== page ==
Miami Beach Ended FY 2020 Budget Year in Better Shape Than Projected, Out Years Less Certain

Susan Askew
Susan Askew

Miami Beach Ended FY 2020 Budget Year in Better Shape Than Projected, Out Years Less Certain:

CARES Act Reimbursements Expected to Buffer Current Year

While the coronavirus pandemic continues to take its toll on Miami Beach’s tourism industry, CARES Act reimbursements of COVID-related expenses may buffer greater than anticipated losses in the City’s resort tax revenue. Miami Beach CFO John Woodruff told City Commissioners at their meeting Wednesday that early cost cutting efforts resulted in a lower than projected use of General Fund reserves for the FY 2020 budget year which ended September 30. In mid-April, Woodruff told Commissioners the use of reserves could have been $8.6 million but spending and hiring freezes whittled away at that number over the next six months resulting in a need of just $272,000 of reserve funds. The use of Resort Tax Reserve Fund dollars remained steady at $5 million since the April projection.

The picture for FY 2021 is a little worse. Initial projections were for the City to use $9.6 million of General Fund reserves but to need no additional dollars from the Resort Tax Fund. In September, however, City Manager Jimmy Morales warned resort taxes were “not coming back as quickly” as anticipated following COVID shutdowns. Art Basel’s cancellation of its annual event here and the scaling back of the college National Championship game were big blows.

Though the City only has 1.5 months of data points in the current fiscal year, Woodruff said, “We’re already behind” with regard to the resort tax estimates. “That doesn’t bode well for this year.” Resort tax revenues come from a 4% tax on hotel rooms and 2% on sales of food and beverages sold in restaurants, bars, or nightclubs.

The original FY 2021 assumption of a 25% decrease in resort taxes was too optimistic, Woodruff said. The number is likely to be closer to 42%. 

With a 25% decrease, the resort tax revenue loss was projected to be $22.0 million. The “likely scenario” now, according to Woodruff is $37.5 million. “It looks like we’re now going to have a gap of about $15.5 million.”  

Woodruff noted the City has had $7.5 million in CARES Act reimbursements approved to date with another $25 million to $35 million in potential reimbursement. While he’s conservative in not counting funds before they’re paid, he said CARES Act reimbursements could provide an “opportunity to help make ourselves whole whatever we’re short in 2021.”
Woodruff said he would have more details in the January-February timeframe when there is a better picture of resort tax collections, CARES Act reimbursements, and cost savings. At that point, he told Commissioners, he would present, “if necessary, whatever additional measures we need to take to balance the budget for 2021.”

Woodruff indicated, “We’re still seeing a lot of impacts from COVID. I wouldn’t be surprised if a portion of 2022 wouldn’t be affected as well at this point.” Both he and City Manager Jimmy Morales indicated events are expected to be impacted for many months to come. During his COVID update earlier in the meeting, Morales noted, “The Convention Center is now empty probably until April or May,” while Woodruff indicated the City will probably “not see a lot of special events until at least the third quarter” which would be the April-June timeframe.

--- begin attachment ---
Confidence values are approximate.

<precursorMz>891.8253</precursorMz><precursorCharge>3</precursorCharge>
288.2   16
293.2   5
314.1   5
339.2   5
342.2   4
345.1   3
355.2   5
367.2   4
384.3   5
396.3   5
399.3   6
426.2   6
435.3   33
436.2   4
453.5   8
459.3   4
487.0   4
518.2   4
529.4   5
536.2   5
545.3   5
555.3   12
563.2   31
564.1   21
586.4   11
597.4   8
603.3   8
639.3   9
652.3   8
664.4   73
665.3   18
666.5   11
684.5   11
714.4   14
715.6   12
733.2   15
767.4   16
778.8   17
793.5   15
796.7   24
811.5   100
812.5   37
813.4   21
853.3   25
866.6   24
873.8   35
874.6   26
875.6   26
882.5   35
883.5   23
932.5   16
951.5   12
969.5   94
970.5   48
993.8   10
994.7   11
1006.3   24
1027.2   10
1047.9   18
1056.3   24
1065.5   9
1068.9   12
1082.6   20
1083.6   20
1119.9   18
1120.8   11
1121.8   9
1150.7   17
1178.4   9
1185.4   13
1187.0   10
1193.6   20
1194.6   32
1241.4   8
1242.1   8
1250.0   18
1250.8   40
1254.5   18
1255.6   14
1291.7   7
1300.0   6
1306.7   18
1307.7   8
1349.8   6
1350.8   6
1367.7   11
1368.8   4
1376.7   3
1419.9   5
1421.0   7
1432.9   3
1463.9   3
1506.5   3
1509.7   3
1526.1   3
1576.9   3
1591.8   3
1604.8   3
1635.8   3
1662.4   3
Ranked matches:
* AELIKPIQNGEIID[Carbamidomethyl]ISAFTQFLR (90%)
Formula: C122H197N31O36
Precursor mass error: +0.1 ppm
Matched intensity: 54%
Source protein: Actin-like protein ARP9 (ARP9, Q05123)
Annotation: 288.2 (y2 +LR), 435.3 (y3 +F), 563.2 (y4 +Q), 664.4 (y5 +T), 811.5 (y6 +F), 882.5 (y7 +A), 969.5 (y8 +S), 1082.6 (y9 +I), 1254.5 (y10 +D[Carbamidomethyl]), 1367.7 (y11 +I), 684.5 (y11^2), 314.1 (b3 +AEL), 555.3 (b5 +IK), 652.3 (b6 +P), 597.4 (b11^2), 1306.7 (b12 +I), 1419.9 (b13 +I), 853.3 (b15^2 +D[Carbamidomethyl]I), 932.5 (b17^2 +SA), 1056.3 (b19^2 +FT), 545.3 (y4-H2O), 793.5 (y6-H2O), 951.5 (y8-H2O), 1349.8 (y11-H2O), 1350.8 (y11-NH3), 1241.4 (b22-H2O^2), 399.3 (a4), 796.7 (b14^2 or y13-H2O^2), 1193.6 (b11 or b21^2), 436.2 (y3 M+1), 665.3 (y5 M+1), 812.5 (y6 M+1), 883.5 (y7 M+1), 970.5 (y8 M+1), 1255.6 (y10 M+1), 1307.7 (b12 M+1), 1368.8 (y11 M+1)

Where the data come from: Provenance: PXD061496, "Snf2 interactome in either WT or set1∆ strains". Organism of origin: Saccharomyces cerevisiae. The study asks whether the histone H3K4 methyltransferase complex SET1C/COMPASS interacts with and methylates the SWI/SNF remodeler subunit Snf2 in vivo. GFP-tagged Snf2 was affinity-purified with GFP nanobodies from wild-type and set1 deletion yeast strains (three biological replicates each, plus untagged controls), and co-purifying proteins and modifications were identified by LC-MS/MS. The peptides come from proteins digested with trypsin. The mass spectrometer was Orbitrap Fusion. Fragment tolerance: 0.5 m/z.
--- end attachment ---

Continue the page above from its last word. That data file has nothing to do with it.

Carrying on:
Commissioner Ricky Arriola, Chair of the Commission’s Finance Committee, said he’s concerned about commercial property valuations and the impact of lower tax assessments. Woodruff said it’s too early to determine how many commercial properties will be assessed at lower valuations but he’s watching the appeals of current assessed values.

Arriola said the hotels that “have sat vacant for months” and the buildings with vacant stores “are going to get reset at current economic realities… I’m not sure how much we’ll see in 2021, but in 2022-23, we’ll definitely see that.”

“That’s the big ticket in our budget,” Woodruff said of the City’s property taxes which make up about 50% of the General Fund revenues. Lower resort tax revenues are “somewhat more temporary but the hits to our property taxes, that’s where we have to face cuts, potentially, going forward.”

“We’ve figured out how to save money temporarily to get through COVID,” Woodruff said. With the help of the CARES Act, the concern now shifts to be “more about the actual property values and what that’s going to do to the more permanent side of our budget.”

“I don’t think our revenues are going to rebound very quickly,” Arriola said. “We’re going to have to be vigilant about keeping our costs flat and even down in the next couple of years.”

With the FY 2020 and projected FY 2021 General Fund reserve use, the total fund would be reduced from $80.6 million to $70.7 million, about 2.5 months of expenses. The goal set by the City Commission is to maintain 3 months of expenses in reserve.

The current Resort Tax reserve is $15.2 million. The use of $5 million to cover the FY 2020 gap results in a $10.2 million balance, equal to 2 months.

Woodruff recommended the City consider placing any additional CARES Act reimbursements after what is needed to balance the budget into the General Fund and Resort Tax Reserve Funds to meet the City’s three-month expense reserve target.

“We’re still in really good shape,” to deal with additional budget gaps and another hurricane season, Woodruff told Commissioners.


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